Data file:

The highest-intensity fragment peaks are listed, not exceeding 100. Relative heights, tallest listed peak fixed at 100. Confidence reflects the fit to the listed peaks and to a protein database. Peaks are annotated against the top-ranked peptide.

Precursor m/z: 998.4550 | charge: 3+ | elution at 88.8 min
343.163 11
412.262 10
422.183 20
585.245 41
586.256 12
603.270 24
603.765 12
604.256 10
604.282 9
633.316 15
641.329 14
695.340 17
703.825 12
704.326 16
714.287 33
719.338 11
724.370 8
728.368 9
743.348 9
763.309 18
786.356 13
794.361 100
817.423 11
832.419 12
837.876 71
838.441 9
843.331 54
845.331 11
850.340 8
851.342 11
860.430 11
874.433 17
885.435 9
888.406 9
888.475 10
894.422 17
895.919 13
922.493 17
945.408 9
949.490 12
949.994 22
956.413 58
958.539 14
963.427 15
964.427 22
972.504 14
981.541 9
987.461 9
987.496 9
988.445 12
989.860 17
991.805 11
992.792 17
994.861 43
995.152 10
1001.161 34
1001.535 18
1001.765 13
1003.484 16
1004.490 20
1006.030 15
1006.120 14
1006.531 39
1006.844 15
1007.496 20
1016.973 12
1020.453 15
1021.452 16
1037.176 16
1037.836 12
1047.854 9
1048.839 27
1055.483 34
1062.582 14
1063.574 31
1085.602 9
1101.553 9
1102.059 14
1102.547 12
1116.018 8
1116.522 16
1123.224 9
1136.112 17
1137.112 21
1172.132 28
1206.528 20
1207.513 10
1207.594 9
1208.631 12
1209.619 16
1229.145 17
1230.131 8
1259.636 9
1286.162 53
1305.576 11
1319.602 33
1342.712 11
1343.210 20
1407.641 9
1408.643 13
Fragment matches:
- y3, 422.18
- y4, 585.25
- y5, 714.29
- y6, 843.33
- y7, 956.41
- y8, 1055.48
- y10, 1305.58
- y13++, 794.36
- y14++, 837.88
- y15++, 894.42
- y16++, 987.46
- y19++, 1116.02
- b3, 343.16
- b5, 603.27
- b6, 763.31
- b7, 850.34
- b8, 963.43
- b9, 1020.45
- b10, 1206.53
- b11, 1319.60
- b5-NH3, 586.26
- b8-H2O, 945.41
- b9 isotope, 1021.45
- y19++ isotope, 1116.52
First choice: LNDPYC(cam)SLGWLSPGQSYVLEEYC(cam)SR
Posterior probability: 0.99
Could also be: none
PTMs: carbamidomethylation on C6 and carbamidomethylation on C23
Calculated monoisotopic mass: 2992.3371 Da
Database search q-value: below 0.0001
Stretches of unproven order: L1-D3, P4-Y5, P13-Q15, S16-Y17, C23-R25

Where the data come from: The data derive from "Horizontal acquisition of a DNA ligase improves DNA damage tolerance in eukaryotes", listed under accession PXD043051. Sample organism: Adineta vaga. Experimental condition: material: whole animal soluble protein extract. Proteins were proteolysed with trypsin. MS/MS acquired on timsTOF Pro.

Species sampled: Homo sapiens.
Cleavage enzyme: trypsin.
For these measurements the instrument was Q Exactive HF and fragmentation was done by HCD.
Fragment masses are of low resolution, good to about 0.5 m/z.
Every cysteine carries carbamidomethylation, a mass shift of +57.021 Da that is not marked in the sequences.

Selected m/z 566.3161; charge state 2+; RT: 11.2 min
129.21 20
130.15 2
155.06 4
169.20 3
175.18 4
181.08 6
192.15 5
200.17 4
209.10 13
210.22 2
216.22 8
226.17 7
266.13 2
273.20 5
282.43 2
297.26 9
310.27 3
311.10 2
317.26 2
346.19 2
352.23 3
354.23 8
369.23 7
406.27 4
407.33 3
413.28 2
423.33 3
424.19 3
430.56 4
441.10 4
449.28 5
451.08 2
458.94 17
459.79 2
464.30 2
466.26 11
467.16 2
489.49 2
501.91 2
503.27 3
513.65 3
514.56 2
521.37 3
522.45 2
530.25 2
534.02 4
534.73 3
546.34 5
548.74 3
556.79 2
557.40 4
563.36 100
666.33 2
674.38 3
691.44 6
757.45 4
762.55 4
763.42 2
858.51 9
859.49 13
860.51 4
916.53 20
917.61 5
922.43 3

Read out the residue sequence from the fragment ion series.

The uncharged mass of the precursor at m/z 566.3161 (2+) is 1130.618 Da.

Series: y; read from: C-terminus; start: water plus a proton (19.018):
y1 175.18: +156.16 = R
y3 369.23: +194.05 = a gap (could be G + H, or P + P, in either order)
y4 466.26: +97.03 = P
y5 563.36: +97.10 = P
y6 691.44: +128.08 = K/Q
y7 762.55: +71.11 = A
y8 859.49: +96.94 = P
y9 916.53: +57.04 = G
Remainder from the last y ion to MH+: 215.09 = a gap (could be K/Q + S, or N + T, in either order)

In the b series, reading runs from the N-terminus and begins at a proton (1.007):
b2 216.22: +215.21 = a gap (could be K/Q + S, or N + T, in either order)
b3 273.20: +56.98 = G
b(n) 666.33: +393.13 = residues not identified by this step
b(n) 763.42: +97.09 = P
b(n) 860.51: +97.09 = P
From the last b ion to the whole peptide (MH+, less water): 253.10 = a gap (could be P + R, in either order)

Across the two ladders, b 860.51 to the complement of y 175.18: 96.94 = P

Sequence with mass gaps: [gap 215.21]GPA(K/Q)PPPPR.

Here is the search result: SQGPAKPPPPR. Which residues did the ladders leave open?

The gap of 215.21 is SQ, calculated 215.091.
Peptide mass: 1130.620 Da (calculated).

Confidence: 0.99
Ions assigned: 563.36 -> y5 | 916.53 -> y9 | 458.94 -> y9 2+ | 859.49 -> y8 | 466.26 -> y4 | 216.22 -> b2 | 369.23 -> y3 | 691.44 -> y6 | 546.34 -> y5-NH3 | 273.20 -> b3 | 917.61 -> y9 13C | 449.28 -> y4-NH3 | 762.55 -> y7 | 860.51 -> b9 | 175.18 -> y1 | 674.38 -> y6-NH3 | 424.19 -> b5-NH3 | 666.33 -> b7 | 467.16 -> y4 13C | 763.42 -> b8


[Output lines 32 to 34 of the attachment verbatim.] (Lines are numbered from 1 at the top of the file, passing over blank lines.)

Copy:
851.342 11
860.430 11
874.433 17